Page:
Surl, who runs a breaking and schooling yard in Northamptonshire, advertised the effectiveness of his training methods with an excellent test on the chestnut mare, Coxley Kontiki. Being only half thoroughbred, Kontiki is not the fastest horse around, but compensates for any deficiency in speed by being a trier. "She needs to be fitter than most," Surl said, "and I'm confident that I've got her as fit as is humanly possible."
Clayton-Bailey and her mount, the eight-year-old James Bigglesworth, are both competing at this level for the first time. The horse's name was inspired by the Biggles books, as a result of the way he got himself into the air when he first jumped as a three-year-old.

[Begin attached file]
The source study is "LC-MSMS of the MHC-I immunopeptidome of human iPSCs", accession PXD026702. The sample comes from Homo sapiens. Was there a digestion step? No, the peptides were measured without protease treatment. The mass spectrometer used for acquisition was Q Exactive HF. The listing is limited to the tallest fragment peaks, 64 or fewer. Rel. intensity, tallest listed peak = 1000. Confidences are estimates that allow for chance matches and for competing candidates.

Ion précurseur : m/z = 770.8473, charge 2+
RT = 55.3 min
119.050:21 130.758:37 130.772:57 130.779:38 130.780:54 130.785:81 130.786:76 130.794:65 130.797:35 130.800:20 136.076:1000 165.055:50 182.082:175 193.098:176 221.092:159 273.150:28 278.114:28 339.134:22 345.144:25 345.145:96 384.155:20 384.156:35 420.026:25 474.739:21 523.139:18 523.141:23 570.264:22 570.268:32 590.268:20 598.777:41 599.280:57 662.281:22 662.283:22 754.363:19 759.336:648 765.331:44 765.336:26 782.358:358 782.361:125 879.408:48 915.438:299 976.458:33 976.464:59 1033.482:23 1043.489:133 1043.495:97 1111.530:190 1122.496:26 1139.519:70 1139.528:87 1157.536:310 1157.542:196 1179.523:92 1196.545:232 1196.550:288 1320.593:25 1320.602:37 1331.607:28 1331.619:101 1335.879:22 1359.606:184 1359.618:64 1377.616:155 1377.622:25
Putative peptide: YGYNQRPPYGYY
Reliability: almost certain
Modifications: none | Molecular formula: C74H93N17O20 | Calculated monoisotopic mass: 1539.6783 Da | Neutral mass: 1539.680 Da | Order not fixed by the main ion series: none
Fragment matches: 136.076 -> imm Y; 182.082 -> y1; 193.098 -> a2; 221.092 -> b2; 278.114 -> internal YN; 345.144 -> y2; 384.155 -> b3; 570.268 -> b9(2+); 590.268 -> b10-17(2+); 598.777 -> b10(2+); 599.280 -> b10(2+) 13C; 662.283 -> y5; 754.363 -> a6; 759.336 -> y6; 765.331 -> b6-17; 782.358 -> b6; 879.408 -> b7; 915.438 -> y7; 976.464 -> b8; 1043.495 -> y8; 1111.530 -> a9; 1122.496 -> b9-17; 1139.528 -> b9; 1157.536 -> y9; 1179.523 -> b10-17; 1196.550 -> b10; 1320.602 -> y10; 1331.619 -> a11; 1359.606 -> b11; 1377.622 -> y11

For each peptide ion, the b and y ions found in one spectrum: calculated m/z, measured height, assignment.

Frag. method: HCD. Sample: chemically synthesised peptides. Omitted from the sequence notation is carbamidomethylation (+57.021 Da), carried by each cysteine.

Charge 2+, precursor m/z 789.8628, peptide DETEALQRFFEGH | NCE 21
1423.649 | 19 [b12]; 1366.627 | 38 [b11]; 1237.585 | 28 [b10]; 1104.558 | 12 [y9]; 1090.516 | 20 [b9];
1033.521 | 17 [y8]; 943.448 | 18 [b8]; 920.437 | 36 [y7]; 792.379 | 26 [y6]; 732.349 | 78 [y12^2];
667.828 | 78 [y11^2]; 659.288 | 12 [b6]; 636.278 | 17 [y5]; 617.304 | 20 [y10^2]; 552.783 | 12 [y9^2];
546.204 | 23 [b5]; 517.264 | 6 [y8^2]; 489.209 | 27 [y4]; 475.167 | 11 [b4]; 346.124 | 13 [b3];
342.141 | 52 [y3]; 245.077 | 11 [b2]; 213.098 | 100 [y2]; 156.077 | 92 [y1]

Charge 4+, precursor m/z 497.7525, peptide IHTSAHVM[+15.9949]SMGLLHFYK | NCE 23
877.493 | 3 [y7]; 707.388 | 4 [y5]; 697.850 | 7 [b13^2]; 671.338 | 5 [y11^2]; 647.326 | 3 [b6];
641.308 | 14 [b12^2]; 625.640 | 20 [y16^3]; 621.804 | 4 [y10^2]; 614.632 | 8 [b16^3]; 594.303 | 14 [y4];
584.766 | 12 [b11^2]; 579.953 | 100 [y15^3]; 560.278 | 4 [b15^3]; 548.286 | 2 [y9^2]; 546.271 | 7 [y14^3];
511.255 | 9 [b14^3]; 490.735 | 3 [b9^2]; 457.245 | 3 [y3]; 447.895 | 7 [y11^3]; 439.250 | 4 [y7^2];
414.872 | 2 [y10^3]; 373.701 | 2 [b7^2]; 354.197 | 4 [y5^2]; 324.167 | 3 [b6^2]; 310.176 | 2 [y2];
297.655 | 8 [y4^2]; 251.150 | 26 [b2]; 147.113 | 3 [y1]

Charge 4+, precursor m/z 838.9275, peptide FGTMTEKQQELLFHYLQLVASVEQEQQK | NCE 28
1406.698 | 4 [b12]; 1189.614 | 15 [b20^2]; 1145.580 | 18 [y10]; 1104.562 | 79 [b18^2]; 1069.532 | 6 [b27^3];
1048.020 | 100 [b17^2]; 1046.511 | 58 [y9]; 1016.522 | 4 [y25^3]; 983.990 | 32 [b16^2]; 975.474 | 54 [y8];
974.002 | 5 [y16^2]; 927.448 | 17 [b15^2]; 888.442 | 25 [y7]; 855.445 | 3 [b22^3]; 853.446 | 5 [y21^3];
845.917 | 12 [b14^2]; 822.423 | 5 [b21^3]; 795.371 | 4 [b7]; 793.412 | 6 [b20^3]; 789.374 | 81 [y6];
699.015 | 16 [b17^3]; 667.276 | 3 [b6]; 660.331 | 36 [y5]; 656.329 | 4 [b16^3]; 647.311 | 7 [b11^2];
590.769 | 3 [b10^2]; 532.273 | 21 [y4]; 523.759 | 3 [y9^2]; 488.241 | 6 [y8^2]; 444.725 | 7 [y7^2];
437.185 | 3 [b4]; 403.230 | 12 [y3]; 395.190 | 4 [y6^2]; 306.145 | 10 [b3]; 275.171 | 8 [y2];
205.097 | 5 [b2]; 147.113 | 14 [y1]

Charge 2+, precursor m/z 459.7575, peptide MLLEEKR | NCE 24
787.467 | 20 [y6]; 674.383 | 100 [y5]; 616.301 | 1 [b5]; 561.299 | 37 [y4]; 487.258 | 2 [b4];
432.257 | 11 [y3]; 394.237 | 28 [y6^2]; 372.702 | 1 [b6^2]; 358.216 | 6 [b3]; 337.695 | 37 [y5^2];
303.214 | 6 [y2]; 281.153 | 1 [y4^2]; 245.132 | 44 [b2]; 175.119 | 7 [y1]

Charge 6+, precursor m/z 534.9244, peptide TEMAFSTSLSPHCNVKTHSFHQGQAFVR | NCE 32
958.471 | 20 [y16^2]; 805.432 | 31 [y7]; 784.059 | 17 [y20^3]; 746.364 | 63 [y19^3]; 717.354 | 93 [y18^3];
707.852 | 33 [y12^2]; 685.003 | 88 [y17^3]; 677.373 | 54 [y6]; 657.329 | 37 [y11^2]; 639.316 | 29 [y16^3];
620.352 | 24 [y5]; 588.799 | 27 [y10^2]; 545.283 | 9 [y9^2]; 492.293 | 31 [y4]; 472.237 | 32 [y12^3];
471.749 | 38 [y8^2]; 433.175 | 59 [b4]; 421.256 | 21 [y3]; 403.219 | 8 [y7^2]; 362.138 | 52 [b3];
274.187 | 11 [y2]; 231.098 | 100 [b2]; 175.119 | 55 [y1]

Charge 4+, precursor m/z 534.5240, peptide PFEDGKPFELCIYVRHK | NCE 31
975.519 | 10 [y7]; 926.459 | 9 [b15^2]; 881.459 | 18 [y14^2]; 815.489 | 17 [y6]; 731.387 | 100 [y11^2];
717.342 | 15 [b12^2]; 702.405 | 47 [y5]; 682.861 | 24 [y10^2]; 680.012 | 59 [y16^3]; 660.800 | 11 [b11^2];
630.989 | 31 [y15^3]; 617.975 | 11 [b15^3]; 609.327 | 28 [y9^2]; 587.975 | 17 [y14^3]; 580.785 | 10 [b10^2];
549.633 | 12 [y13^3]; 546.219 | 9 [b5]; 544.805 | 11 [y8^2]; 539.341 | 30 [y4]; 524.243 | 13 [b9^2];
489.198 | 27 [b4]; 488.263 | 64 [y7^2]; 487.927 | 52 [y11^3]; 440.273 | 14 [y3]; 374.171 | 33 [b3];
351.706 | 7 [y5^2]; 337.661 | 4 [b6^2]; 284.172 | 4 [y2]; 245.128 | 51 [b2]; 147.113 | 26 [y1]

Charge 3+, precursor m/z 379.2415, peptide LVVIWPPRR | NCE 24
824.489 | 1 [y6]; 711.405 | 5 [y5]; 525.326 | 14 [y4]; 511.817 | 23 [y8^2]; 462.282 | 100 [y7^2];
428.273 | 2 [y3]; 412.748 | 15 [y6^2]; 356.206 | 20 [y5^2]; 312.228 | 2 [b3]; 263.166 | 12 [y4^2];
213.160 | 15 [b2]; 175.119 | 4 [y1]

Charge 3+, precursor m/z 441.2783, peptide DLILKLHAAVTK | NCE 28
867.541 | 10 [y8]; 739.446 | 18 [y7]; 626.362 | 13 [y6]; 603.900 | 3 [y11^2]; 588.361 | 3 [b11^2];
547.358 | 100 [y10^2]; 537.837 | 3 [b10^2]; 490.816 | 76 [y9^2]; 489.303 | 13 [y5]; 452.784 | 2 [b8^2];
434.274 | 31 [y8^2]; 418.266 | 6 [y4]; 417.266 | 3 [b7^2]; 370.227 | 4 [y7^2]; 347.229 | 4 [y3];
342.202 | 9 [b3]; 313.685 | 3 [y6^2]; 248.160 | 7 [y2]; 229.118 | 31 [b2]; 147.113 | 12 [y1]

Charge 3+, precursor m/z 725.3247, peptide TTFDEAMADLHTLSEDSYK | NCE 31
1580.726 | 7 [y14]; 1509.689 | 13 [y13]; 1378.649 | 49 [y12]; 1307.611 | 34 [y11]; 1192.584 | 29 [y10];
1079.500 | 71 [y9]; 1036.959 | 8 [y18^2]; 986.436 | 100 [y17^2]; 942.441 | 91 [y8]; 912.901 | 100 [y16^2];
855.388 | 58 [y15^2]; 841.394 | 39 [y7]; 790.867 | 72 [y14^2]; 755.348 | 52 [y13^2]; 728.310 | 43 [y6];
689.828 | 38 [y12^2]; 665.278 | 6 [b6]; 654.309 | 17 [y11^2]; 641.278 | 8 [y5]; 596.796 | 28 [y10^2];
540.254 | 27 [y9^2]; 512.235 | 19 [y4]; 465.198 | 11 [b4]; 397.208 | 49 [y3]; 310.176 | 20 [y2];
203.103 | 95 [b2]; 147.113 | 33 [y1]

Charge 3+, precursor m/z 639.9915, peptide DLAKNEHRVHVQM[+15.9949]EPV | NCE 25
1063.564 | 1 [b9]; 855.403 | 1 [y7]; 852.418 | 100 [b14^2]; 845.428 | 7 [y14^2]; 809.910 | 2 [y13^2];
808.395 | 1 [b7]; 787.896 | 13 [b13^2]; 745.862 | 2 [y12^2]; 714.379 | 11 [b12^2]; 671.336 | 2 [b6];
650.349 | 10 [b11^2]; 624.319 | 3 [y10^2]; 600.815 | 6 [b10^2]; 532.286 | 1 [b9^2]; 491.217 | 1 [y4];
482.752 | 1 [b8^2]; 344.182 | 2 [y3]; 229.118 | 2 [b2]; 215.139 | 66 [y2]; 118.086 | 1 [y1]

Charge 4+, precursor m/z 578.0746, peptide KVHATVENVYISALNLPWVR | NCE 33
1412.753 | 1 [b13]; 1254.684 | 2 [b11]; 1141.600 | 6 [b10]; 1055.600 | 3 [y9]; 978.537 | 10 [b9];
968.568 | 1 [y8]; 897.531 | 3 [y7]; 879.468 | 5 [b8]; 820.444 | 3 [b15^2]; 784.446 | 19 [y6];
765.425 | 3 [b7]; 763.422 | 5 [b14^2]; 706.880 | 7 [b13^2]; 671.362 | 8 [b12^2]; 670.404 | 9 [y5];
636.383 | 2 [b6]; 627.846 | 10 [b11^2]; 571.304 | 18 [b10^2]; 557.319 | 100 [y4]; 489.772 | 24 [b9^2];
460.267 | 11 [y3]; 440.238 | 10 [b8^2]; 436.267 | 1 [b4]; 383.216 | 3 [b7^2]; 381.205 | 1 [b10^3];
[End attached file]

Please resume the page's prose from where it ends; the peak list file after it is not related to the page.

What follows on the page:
Johnson, who is here on a grant from the US equestrian team, had valuable help yesterday from Mark Phillips, who trains the Americans. She was shortlisted for this year's Olympic Games on Tiger One, on whom she is lying third.
Tiger One has already competed in two three-star events in the States, but Johnson believes that tomorrow's cross- country course will prove a tougher test. Johnson is not, however, in the least dismayed by the severity of the course. Indeed, she seems to relish it. "In the US, every rider tells you that you have to go to England and when they get here, they don't want to go home," she said. "I concur with that."
Christopher Bartle, who was sixth when riding for the British dressage team at the 1984 Olympics, is now lying fourth on Word Perfect II. He finished fifth on the same horse at Bramham in June, when he had a clear cross-country round, whereas Surl had a fall at the same venue with Kontiki, when she tripped up a step out of water.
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